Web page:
Now let's talk about gaining control over compulsions. Acting out compulsions, or ritualizing, provides temporary relief from obsessional distress but over time can become more rigid and eventually take over our lives. So let's get started.
As I've said before, this is simple but hard work as it means giving up comforting rituals and facing our fear. Remember the Peanuts character Linus and his security blanket, how he sat by the clothes dryer waiting for his blanket to dry? So we'll start out with small steps:
1) Postpone ritualizing to a specific time (we talked about this in my last post on obsessions). Make sure it's a reasonable, do-able delay, then gradually increase postponing time. Your ability to tolerate distress will increase and enhances your sense of control. Chances are the urge to ritualize will decrease on its own, especially if you're engaged in some other activity.
2) Think and act in slow motion doing the ritual. This helps decrease the distress intensity that accompanies the ritual. It also increases your awareness of the ritual as we do so many things without even thinking about it. Awareness makes it easier to interrupt or change the ritual.
3) Change the doing of the problem. For instance, change the order in which you ritualize. Change the frequency. If you clear your throat three times before speaking, clear it twice before and once after (don't worry, you won't create a new ritual). You can also change the location for ritualizing, the time(s) of day you do it, or the objects, if any, you use.
4) Add a consequence to the ritual by adding an additional task that's totally unrelated to your ritual. Especially helpful is a consequence that's beneficial to you or others and is disruptive of your normal routine. Exercise is always good. After you ritualize change clothes and go for a run or do 15 minutes of yoga. To be effective, the consequence must be costly in time and effort as well as beneficial. Knowing there will be a consequence for ritualizing gives you an opportunity to resist the compulsion.
These are all simple, effective self-help practices but what if they're not enough and we have to bring up the big guns, THERAPY? There are so many types out there, what kind is best? It's pretty much agreed among therapists that Cognitive Behavioral Therapy (CBT) is the treatment of choice, specifically Exposure Response Prevention (ERP). Sounds like alphabet soup, doesn't it? Here's an OCD Haiku: Problem OCD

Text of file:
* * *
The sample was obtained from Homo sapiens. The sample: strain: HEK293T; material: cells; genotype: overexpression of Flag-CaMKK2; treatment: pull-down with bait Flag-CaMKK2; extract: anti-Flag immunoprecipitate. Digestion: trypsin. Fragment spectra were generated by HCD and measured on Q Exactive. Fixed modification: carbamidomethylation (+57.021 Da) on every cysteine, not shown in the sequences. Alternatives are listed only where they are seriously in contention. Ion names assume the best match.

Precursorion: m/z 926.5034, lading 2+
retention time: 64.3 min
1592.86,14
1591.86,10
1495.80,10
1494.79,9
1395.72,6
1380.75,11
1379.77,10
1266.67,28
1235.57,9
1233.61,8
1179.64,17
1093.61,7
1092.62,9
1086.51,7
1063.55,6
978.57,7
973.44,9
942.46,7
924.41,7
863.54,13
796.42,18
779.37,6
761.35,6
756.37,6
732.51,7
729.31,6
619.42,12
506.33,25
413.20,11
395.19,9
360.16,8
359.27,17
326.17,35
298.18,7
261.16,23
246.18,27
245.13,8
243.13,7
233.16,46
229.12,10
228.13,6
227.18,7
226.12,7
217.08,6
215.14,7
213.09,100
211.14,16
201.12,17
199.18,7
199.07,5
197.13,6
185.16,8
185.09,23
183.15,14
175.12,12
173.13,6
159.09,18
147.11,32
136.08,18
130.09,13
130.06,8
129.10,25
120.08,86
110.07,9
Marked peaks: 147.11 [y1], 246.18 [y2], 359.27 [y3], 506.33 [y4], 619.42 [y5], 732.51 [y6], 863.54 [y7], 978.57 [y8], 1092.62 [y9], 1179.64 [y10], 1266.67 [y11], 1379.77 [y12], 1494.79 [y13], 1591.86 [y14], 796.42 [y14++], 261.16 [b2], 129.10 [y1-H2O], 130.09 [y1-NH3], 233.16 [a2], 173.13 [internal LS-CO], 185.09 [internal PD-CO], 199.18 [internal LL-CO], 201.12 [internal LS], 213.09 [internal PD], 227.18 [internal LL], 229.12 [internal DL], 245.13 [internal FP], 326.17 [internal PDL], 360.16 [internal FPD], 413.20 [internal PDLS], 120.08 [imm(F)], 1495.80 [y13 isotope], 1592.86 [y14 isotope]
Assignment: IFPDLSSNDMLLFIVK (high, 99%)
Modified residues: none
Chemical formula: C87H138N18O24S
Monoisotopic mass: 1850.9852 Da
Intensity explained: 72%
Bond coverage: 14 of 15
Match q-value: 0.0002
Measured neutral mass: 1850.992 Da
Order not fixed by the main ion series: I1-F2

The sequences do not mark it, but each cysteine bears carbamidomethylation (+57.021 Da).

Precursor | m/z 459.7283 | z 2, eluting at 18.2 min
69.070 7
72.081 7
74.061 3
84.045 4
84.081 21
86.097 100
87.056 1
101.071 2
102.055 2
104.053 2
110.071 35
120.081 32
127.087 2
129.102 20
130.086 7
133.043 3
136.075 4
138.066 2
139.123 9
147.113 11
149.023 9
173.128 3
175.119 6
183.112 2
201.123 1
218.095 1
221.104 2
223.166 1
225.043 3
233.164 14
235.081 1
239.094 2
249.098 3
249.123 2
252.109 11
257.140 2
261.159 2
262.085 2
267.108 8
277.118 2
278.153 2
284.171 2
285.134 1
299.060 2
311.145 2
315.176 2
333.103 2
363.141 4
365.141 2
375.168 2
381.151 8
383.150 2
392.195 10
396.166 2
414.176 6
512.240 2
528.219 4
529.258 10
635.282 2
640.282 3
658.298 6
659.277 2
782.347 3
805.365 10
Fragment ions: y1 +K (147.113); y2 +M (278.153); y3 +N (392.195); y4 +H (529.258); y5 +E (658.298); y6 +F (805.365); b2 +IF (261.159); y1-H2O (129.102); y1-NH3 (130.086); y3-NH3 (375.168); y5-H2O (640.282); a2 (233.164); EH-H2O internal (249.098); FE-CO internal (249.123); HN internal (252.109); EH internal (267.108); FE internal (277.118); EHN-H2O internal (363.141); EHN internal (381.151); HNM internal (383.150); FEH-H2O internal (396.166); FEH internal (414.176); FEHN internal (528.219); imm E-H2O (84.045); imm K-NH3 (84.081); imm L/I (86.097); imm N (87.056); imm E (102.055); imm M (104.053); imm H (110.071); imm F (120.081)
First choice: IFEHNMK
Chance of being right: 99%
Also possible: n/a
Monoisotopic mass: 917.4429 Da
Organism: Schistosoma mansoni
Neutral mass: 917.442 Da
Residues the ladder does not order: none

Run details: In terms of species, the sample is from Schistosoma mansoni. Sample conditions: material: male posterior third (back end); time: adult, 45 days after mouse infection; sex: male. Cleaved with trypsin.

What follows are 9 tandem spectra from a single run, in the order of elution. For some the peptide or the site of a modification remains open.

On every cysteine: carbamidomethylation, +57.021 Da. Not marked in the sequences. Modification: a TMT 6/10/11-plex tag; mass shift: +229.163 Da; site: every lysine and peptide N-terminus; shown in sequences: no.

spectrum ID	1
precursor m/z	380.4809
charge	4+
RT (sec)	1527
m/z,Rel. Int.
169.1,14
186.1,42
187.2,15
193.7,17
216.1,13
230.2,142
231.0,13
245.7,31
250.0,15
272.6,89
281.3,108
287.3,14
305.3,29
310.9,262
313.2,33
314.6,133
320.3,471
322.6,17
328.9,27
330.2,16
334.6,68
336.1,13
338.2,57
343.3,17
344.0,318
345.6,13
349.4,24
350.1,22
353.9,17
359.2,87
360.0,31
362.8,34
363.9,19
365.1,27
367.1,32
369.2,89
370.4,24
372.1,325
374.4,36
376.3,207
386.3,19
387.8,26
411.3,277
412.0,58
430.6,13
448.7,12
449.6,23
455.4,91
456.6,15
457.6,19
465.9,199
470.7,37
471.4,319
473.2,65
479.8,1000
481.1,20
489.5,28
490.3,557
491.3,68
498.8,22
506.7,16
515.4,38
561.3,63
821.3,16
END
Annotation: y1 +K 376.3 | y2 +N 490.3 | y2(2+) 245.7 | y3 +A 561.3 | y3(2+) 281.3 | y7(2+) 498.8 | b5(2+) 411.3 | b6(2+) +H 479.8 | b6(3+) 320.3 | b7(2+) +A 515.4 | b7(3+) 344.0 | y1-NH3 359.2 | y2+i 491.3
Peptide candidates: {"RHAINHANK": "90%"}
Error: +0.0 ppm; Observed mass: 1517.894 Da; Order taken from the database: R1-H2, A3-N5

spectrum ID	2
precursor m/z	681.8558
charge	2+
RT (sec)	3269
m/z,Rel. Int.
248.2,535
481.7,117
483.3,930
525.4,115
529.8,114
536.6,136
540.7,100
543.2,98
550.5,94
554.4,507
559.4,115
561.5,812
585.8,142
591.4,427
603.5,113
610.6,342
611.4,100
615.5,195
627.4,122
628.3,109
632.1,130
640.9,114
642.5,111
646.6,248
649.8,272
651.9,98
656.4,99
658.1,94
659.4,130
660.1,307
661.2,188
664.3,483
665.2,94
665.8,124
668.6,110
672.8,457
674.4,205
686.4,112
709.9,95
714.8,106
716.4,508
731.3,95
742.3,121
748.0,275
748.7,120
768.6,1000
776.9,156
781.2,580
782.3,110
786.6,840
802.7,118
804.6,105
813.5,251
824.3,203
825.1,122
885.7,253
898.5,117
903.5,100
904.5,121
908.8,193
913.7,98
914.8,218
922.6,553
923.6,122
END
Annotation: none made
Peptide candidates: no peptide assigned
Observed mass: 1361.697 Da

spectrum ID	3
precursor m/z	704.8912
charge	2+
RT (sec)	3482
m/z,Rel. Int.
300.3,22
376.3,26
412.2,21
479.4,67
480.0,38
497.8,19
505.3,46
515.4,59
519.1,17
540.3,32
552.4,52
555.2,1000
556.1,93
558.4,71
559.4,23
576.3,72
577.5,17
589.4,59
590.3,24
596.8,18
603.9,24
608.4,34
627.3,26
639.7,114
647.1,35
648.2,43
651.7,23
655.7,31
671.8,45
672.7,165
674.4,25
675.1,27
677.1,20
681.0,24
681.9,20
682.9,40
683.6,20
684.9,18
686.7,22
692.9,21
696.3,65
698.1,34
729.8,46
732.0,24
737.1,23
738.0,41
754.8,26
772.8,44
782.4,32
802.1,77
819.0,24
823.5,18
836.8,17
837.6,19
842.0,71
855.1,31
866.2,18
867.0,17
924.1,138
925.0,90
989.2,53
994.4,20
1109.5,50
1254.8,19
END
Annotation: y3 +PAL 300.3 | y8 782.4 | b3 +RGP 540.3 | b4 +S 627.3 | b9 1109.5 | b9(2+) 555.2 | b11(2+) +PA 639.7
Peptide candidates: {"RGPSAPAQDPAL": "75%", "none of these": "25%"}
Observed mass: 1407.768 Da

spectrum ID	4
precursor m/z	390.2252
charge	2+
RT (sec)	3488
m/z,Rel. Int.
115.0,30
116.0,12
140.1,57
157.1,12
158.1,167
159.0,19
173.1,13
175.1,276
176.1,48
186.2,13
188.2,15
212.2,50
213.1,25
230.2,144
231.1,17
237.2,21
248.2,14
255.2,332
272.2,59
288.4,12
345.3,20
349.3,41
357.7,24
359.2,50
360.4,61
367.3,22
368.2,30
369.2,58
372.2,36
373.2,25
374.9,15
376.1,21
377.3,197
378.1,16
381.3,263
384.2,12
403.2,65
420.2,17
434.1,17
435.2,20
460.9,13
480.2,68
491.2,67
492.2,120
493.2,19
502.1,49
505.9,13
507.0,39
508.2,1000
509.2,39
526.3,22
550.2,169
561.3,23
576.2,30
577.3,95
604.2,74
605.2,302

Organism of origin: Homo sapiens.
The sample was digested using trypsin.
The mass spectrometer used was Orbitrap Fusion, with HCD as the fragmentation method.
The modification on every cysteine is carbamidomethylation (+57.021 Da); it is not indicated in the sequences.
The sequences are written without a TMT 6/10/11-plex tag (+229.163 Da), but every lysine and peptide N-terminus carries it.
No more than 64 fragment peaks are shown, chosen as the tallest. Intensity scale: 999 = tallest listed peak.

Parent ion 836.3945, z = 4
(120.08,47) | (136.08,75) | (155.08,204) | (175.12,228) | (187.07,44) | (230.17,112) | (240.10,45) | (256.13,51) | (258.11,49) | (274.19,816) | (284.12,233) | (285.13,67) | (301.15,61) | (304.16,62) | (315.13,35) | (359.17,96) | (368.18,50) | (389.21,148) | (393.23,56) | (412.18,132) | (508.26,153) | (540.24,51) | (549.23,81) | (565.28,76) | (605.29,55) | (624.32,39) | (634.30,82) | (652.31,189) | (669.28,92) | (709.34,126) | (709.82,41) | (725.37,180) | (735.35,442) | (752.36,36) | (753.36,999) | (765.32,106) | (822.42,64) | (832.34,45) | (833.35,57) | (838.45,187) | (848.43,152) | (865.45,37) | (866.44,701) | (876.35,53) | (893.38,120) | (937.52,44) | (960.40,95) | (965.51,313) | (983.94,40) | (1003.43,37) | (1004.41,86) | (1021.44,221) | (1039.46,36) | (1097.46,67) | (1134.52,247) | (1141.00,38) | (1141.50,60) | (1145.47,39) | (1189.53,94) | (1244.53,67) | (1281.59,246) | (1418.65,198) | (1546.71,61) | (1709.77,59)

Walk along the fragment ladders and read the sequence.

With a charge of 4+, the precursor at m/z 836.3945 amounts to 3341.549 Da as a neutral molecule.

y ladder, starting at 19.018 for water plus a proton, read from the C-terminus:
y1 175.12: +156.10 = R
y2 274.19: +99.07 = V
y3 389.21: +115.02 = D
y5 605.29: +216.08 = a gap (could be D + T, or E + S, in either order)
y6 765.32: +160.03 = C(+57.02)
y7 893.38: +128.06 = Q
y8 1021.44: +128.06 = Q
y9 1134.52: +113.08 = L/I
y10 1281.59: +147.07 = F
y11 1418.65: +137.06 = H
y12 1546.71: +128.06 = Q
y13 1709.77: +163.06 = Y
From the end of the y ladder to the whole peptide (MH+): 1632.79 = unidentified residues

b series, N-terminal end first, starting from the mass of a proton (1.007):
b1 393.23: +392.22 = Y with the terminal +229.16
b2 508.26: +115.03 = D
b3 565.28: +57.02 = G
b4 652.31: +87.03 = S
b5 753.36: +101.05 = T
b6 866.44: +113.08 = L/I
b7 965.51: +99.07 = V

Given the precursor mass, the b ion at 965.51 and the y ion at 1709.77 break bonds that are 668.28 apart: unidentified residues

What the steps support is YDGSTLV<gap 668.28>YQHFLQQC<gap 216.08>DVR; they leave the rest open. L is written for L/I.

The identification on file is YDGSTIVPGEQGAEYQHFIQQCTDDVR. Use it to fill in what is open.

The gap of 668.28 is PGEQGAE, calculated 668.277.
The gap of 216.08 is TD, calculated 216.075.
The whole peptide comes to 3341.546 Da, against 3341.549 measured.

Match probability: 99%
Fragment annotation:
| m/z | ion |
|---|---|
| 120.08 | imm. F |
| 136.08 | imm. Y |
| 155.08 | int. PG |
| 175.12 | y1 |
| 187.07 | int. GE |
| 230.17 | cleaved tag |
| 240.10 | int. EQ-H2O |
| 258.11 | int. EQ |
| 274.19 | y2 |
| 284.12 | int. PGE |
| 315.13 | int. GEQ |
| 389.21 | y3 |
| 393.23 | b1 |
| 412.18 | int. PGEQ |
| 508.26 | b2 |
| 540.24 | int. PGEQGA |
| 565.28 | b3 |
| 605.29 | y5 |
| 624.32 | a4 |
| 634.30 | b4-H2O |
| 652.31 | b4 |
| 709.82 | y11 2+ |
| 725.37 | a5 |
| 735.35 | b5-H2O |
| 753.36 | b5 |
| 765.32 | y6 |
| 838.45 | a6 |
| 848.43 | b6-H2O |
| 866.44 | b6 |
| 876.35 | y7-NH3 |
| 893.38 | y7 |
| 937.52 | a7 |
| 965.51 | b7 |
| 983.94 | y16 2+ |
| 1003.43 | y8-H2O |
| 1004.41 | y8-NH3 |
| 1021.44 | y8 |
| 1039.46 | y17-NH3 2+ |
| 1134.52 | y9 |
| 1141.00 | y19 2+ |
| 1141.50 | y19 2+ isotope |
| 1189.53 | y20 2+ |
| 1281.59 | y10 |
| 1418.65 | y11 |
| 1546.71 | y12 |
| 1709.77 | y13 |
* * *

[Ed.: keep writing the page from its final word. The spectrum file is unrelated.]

Solution is CBT
Best is ERP.
I mentioned ERP in my 10/22/14 post, "Taking Control Over Panic" , and it's very effective in treating many forms of anxiety in general.
Basically it means deliberately EXPOSING yourself to the thoughts, images,objects and situations that make you anxious and/or start your compulsions. RESPONSE PREVENTION requires choosing not to do a compulsive behavior once the anxiety or obsessions have been triggered. This may sound paradoxical as our usual response is to try to escape the distress or relieve it by ritualizing. But this only makes it stronger.
It will be hard and uncomfortable at first (remember, I said that therapy is simple but hard work) but by sticking with it and refusing to engage in the compulsive behavior over time you'll actually feel a drop in your anxiety level. This is called habituation. Initially this is done under the guidance of a therapist but with time and persistence you'll learn to do your own ERP exercises.
Oh yeah, one last thought before you go off thinking that athletes are OCD when a batter taps the plate three times with his bat, knocks the dirt off his cleats and scratches his crotch, or a basketball player bounces the ball twice and wiggles his butt before shooting a free-throw. What they're actually doing is using those habitual and ritual-like actions to bring themselves into focus and concentration. Thought you just might like to know. See you next time.
Next Time: "MY BARTENDER CURED ME."
Note: These techniques and other great ideas for overcoming OCD can be found in Stop Obsessing by Reid Wilson, PhD. It's also on THEFEARMONSTER's banned book list.